Academic work life podcast
December 17, 2019
from the archives
ropensci community call
March 26, 2017
On Wednesday, March 27, 2019, I’ll be featured on an rOpenSci community call, presenting an example of using the ‘rgbif’ R package to download a whole lotta biodiversity occurrence data.
Details here: https://ropensci.org/blog/2019/03/11/commcall-mar2019/
‘Community Call – Research Applications of rOpenSci Taxonomy and Biodiversity Tools – rOpenSci – open tools for open science
Our next Community Call, on March 27th, aims to help people learn about using rOpenSci’s R packages to access and analyze taxonomy and biodiversity data, and to recognize the breadth and depth of their applications. We also aim to learn from the discussion how we might improve these tools. Presentations will start with an introduction to the topic and details on some specific packages and we’ll hear from several people about their “use cases in the wild”.’
If you are not familiar with rOpenSci, they are a non-profit that develops R packages to help researchers access and use data, and train people in R. Check out: https://ropensci.org/about/
You are welcome to join! The community call will also be posted on the website, if you want to view it later.
Check out the call notes here. The rOpenSci discussion page is here. My slides are here. The code I demonstrated is here. Along with some great collaborators, I used this approach to work on this cool bit of science, looking at the association between drought frequency and annual/perennial life history traits. Check out the publication here!
Now contributing to the molecular ecologist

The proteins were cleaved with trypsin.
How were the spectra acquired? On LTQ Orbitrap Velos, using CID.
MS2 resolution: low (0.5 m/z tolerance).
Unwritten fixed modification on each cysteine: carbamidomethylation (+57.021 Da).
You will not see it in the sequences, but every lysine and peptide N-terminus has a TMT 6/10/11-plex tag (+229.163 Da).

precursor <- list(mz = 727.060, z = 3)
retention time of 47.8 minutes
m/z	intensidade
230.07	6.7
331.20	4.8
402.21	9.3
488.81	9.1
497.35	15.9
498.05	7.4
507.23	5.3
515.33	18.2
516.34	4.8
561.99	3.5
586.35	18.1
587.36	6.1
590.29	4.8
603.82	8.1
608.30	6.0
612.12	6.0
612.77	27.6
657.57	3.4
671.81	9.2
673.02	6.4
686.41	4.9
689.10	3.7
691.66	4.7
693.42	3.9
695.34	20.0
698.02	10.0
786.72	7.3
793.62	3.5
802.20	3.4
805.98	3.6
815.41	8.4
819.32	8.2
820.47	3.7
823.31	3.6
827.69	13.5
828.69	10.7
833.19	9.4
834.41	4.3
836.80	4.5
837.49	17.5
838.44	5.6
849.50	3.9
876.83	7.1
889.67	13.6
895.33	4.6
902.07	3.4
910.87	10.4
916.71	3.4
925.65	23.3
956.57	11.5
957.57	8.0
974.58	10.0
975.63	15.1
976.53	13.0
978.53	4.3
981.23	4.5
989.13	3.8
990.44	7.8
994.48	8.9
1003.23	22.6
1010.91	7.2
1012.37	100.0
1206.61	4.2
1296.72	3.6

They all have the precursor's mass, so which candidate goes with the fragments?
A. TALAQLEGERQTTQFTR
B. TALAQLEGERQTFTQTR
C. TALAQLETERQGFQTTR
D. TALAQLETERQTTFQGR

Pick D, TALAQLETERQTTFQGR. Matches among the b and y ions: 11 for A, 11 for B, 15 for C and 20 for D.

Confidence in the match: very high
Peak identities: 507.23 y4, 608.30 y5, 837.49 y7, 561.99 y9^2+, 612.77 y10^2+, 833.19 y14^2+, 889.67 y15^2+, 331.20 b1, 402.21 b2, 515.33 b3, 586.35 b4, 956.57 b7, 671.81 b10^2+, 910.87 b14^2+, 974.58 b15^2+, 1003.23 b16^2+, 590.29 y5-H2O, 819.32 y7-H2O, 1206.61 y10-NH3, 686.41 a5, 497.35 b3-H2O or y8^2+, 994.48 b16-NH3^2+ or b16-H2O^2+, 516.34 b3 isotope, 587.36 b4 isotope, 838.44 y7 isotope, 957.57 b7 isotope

April 13, 2018
I was recently brought on as a regular contributor to the impressive blog at The Molecular Ecologist. This is a great motivation for me to write more and try really hard to have insightful thoughts. Here is the the introduction to all the new contributors, and here is my very first post, near and dear to my heart, about hybridization and invasive species.
A whirlwind of rapid adaptation
August 9, 2016
After much toil, and thanks to co-organizers Brook Moyers and Chris Schell, and our wonderful sponsors (the American Genetics Association, the Genetics Society of America, ROpenSci, and ThermoFisher), our Genomics of Adaption to Human Contexts Symposium at the end of July 2016 was a great success! In the Software Carpentry workshop, Daisie Huang and Scott Chamberlain shared some really useful skills in reproducible research computing. And in the Symposium, some intriguing similarities came to light across all the different fields that our speakers came from. We are currently considering pursuing a journal special issue on the topic, please contact me for more information. Check out our program to see the list of fabulous speakers. Also, I have storified all the tweets!
Phew, that’s a lot o’ links!
For additional posts from the ARchive
Header image: Chorispora tenella grown from USDA GRIN accession. Image by Kathryn Turner.